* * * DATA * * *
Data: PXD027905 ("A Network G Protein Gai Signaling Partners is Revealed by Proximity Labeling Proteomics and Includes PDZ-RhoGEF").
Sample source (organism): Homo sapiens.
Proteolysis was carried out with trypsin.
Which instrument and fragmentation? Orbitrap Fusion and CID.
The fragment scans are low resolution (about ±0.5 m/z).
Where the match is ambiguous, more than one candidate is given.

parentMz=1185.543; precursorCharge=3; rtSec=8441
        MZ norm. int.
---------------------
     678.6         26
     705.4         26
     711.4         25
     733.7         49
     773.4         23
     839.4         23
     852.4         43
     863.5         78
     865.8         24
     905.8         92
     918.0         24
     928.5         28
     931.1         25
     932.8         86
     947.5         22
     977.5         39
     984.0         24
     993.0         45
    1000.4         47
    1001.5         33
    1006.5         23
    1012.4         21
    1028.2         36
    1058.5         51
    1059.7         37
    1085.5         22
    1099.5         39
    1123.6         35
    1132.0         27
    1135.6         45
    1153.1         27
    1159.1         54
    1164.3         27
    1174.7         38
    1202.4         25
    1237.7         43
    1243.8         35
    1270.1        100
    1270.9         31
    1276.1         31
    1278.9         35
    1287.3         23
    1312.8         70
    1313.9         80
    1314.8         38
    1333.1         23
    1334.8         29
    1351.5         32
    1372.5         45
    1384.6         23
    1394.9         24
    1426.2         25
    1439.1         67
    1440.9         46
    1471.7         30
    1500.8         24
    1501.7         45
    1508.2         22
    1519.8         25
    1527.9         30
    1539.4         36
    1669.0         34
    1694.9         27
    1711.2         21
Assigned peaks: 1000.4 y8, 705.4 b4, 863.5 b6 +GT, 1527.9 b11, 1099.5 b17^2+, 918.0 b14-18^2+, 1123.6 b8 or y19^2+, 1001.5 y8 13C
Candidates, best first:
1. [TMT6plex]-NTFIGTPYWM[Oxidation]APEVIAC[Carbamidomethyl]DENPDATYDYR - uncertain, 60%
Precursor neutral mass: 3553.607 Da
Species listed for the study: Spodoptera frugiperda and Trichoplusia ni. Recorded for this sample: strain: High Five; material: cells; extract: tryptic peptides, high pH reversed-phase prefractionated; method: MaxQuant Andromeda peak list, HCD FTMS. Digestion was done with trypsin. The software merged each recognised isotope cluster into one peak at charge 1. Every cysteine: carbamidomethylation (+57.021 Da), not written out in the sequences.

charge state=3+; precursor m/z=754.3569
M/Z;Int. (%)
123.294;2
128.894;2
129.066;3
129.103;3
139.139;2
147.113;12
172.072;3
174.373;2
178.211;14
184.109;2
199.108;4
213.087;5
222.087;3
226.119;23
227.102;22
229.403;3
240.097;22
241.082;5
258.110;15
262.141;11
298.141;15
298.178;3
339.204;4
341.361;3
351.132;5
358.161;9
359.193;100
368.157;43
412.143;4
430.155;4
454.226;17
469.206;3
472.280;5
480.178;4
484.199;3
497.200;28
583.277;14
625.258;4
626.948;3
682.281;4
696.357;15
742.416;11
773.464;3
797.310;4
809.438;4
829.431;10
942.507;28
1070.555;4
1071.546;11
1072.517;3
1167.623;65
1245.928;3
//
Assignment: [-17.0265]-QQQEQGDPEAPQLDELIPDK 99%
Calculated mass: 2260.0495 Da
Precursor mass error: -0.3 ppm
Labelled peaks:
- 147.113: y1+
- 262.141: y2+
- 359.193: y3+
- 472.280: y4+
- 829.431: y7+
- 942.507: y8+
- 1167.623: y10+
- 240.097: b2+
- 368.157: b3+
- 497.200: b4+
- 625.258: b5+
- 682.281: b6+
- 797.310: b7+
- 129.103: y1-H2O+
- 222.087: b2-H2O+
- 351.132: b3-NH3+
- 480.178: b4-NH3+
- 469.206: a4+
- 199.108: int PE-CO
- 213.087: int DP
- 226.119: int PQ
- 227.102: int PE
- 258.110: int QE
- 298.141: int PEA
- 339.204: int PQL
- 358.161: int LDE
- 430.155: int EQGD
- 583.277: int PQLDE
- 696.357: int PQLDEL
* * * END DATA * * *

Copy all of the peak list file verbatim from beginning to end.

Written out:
Data: PXD027905 ("A Network G Protein Gai Signaling Partners is Revealed by Proximity Labeling Proteomics and Includes PDZ-RhoGEF").
Sample source (organism): Homo sapiens.
Proteolysis was carried out with trypsin.
Which instrument and fragmentation? Orbitrap Fusion and CID.
The fragment scans are low resolution (about ±0.5 m/z).
Where the match is ambiguous, more than one candidate is given.

parentMz=1185.543; precursorCharge=3; rtSec=8441
        MZ norm. int.
---------------------
     678.6         26
     705.4         26
     711.4         25
     733.7         49
     773.4         23
     839.4         23
     852.4         43
     863.5         78
     865.8         24
     905.8         92
     918.0         24
     928.5         28
     931.1         25
     932.8         86
     947.5         22
     977.5         39
     984.0         24
     993.0         45
    1000.4         47
    1001.5         33
    1006.5         23
    1012.4         21
    1028.2         36
    1058.5         51
    1059.7         37
    1085.5         22
    1099.5         39
    1123.6         35
    1132.0         27
    1135.6         45
    1153.1         27
    1159.1         54
    1164.3         27
    1174.7         38
    1202.4         25
    1237.7         43
    1243.8         35
    1270.1        100
    1270.9         31
    1276.1         31
    1278.9         35
    1287.3         23
    1312.8         70
    1313.9         80
    1314.8         38
    1333.1         23
    1334.8         29
    1351.5         32
    1372.5         45
    1384.6         23
    1394.9         24
    1426.2         25
    1439.1         67
    1440.9         46
    1471.7         30
    1500.8         24
    1501.7         45
    1508.2         22
    1519.8         25
    1527.9         30
    1539.4         36
    1669.0         34
    1694.9         27
    1711.2         21
Assigned peaks: 1000.4 y8, 705.4 b4, 863.5 b6 +GT, 1527.9 b11, 1099.5 b17^2+, 918.0 b14-18^2+, 1123.6 b8 or y19^2+, 1001.5 y8 13C
Candidates, best first:
1. [TMT6plex]-NTFIGTPYWM[Oxidation]APEVIAC[Carbamidomethyl]DENPDATYDYR - uncertain, 60%
Precursor neutral mass: 3553.607 Da
Species listed for the study: Spodoptera frugiperda and Trichoplusia ni. Recorded for this sample: strain: High Five; material: cells; extract: tryptic peptides, high pH reversed-phase prefractionated; method: MaxQuant Andromeda peak list, HCD FTMS. Digestion was done with trypsin. The software merged each recognised isotope cluster into one peak at charge 1. Every cysteine: carbamidomethylation (+57.021 Da), not written out in the sequences.

charge state=3+; precursor m/z=754.3569
M/Z;Int. (%)
123.294;2
128.894;2
129.066;3
129.103;3
139.139;2
147.113;12
172.072;3
174.373;2
178.211;14
184.109;2
199.108;4
213.087;5
222.087;3
226.119;23
227.102;22
229.403;3
240.097;22
241.082;5
258.110;15
262.141;11
298.141;15
298.178;3
339.204;4
341.361;3
351.132;5
358.161;9
359.193;100
368.157;43
412.143;4
430.155;4
454.226;17
469.206;3
472.280;5
480.178;4
484.199;3
497.200;28
583.277;14
625.258;4
626.948;3
682.281;4
696.357;15
742.416;11
773.464;3
797.310;4
809.438;4
829.431;10
942.507;28
1070.555;4
1071.546;11
1072.517;3
1167.623;65
1245.928;3
//
Assignment: [-17.0265]-QQQEQGDPEAPQLDELIPDK 99%
Calculated mass: 2260.0495 Da
Precursor mass error: -0.3 ppm
Labelled peaks:
- 147.113: y1+
- 262.141: y2+
- 359.193: y3+
- 472.280: y4+
- 829.431: y7+
- 942.507: y8+
- 1167.623: y10+
- 240.097: b2+
- 368.157: b3+
- 497.200: b4+
- 625.258: b5+
- 682.281: b6+
- 797.310: b7+
- 129.103: y1-H2O+
- 222.087: b2-H2O+
- 351.132: b3-NH3+
- 480.178: b4-NH3+
- 469.206: a4+
- 199.108: int PE-CO
- 213.087: int DP
- 226.119: int PQ
- 227.102: int PE
- 258.110: int QE
- 298.141: int PEA
- 339.204: int PQL
- 358.161: int LDE
- 430.155: int EQGD
- 583.277: int PQLDE
- 696.357: int PQLDEL